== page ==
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In the face of another series deficit, the Cavs know they can’t rely on history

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The Cavs have faced 2-0 playoff deficits before, but they know things are different this year.

NBA: Playoffs-Cleveland Cavaliers at Boston Celtics Greg M. Cooper-USA TODAY Sports

As the Cavs watched a 55-48 halftime lead transform into a 13-point loss in Game 2 of the Eastern Conference Finals, they found themselves in familiar, yet uncharted territory in the form of an 2-0 series deficit against the Boston Celtics.

They’ve overcome two significant 2-0 deficits in the past— the first coming in the 2007 Eastern Conference Finals against the Detroit Pistons, in the first LeBron James era. The second time, and what makes this appear to be a familiar situation, was when they came back to defeat the Golden State Warriors in the 2016 NBA Finals.

“There’s never comfort [in falling behind 2-0], but we know what it takes,” head coach Tyronn Lue said when asked about that most recent 2-0 series deficit that the Cavs were on the winning end of.

But the reality of the situation is, only four players on the Cavs roster know what it takes. LeBron James, Kevin Love, Tristan Thompson and J.R. Smith were all in the starting lineup of that 2016 squad. The rest of that roster has since retired or been traded away.

“We can’t expect the other guys to inherit that because they weren’t there when we went through it,” Smith said after Thursday’s practice. “So it’s a totally different group. It’s the same core I would say, but at the same time, it’s a different group. We just gotta approach it like it’s new.”

The Cavs have said on more than one occasion this year that with all the trades and drama that has surrounded this team, it has felt like four seasons wrapped into one. While they have had to deal with mounting pressure since trading Kyrie Irving, the Celtics on the other hand are playing more freely and with more of a sense of urgency.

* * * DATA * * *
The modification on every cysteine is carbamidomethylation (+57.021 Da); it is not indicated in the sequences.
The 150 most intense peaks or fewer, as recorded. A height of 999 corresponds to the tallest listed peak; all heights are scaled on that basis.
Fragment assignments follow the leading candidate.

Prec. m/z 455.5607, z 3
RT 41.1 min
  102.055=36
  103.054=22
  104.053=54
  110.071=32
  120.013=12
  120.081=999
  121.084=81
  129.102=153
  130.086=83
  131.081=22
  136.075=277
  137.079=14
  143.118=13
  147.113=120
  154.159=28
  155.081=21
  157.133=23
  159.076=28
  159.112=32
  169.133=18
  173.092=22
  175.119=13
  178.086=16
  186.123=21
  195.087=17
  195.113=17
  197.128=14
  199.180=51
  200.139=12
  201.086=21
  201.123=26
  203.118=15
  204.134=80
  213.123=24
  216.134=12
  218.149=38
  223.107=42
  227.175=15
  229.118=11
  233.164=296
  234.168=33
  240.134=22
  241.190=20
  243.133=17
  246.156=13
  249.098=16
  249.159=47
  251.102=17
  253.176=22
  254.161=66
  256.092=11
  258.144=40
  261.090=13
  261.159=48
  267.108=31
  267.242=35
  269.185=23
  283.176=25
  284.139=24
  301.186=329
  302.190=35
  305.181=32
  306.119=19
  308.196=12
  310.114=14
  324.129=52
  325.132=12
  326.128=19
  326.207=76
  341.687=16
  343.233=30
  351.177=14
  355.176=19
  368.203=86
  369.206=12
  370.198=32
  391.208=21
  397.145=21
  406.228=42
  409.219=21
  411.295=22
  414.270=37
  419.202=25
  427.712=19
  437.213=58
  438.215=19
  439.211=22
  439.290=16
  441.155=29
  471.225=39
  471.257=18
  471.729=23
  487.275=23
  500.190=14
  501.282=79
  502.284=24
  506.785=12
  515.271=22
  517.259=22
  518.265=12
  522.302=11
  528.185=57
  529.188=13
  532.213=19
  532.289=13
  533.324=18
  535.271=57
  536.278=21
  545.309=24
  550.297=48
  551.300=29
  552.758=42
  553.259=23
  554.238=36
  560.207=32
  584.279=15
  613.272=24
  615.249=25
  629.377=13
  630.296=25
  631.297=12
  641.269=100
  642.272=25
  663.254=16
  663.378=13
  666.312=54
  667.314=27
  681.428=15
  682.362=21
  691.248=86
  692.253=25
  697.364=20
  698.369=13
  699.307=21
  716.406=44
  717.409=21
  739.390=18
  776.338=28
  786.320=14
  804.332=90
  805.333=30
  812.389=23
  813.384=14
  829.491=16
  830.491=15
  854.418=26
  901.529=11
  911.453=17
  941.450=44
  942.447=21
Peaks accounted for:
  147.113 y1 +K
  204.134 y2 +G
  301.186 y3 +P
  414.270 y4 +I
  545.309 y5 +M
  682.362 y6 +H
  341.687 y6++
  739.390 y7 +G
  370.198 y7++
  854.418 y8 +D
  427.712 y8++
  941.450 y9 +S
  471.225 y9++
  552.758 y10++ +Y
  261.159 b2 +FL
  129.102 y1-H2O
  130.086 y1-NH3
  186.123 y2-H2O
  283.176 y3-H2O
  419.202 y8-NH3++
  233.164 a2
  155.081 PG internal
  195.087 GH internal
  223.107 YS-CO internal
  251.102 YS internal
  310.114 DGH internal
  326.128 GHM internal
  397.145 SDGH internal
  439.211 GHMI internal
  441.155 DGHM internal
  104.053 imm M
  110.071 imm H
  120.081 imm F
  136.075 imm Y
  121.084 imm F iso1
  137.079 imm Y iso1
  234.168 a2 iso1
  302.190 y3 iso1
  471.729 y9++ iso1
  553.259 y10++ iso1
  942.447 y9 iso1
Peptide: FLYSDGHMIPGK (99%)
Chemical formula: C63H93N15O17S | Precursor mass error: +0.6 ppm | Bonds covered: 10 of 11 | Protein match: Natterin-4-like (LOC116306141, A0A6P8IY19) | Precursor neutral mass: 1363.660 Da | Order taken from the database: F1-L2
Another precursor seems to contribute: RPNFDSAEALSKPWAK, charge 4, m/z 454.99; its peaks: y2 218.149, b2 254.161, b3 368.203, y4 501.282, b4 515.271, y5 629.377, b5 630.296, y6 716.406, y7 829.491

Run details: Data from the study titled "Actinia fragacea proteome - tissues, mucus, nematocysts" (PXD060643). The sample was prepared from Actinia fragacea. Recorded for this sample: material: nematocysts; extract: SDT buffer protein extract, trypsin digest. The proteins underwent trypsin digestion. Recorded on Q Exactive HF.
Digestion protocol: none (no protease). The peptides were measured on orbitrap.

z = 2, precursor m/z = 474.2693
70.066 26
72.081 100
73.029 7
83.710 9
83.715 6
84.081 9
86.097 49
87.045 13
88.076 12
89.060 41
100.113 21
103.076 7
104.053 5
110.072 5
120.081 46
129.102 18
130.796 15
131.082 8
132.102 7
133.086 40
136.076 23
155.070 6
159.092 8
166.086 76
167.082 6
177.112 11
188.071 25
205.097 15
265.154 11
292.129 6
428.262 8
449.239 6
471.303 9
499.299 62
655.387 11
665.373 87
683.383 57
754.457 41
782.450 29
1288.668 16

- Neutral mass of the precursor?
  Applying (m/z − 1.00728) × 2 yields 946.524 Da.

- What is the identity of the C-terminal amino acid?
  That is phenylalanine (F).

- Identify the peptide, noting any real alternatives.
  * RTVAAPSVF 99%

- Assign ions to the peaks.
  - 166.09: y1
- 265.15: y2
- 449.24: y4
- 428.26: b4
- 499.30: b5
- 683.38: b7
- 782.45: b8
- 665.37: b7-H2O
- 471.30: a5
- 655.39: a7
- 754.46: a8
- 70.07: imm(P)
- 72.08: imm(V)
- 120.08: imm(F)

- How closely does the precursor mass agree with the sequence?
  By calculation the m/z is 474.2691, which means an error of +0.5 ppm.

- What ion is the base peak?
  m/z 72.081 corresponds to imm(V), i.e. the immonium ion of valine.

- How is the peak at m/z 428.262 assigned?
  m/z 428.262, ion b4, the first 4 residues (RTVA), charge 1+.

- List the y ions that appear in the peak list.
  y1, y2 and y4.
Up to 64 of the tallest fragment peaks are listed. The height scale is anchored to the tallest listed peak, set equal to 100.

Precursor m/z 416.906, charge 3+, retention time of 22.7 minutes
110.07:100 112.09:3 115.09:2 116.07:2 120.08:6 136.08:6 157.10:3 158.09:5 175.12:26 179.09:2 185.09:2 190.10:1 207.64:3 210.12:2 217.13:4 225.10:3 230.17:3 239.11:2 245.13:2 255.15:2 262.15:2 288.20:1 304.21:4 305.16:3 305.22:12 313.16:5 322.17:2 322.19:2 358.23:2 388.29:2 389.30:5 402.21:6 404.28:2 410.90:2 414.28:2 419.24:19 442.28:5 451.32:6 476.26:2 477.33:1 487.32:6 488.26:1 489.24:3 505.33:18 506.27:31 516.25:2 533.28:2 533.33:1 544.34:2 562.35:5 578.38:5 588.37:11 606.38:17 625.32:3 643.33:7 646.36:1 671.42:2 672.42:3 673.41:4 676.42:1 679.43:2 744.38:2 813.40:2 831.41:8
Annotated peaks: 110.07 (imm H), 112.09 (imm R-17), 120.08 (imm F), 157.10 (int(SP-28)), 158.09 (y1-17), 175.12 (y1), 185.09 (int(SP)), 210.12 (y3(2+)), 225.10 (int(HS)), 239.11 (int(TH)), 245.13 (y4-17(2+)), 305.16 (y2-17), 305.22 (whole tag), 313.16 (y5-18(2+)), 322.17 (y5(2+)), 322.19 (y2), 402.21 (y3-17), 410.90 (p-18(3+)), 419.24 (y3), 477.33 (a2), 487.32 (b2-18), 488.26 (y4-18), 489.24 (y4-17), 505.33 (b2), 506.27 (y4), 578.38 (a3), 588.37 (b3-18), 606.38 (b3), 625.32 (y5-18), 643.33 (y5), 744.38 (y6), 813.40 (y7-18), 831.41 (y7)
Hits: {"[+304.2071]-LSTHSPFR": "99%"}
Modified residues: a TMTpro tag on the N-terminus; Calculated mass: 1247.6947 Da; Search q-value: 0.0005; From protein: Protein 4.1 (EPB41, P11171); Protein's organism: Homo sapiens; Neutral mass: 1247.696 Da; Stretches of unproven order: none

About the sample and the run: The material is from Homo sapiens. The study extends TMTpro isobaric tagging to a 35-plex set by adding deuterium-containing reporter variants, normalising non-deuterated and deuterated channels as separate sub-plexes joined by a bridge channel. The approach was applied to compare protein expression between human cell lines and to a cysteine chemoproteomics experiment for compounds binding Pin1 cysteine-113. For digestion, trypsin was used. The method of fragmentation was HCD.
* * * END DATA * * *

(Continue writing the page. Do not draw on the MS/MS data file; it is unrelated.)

Boston has yet to lose at home this postseason, but does have a 1-4 record in road games. The Cavs are 5-1 in Quicken Loans Arena throughout the 2018 playoffs, and will look to even the series with a group that wasn’t put together until the February trade deadline.

As a result, the veterans that remain on the team from 2016 know that they can’t rely on the fact that they have overcome this exact same situation before to carry them over the finish line in 2018.

“Being in this situation repetitively for the last couple of years, I don’t want to say you get numb to it because you don’t want to take it for granted,” Smith said. “Obviously guys don’t have this opportunity too many times. But this season alone has been an extremely weird year, and we just gotta figure it out.”

Thompson seconded Smith’s sentiments.

“Every year is different,” Thompson said. “I don’t want to always go back to comparing it to being down 3-1 because this is a completely different team. The Celtics did a good job taking care of home. They had home-court advantage, won both games at home and now it’s up to us, like Milwaukee did, to come back home and protect home.”

The Cavaliers will get that chance to protect their home court in Games 3 and 4 on Saturday and Monday as they try to even the series.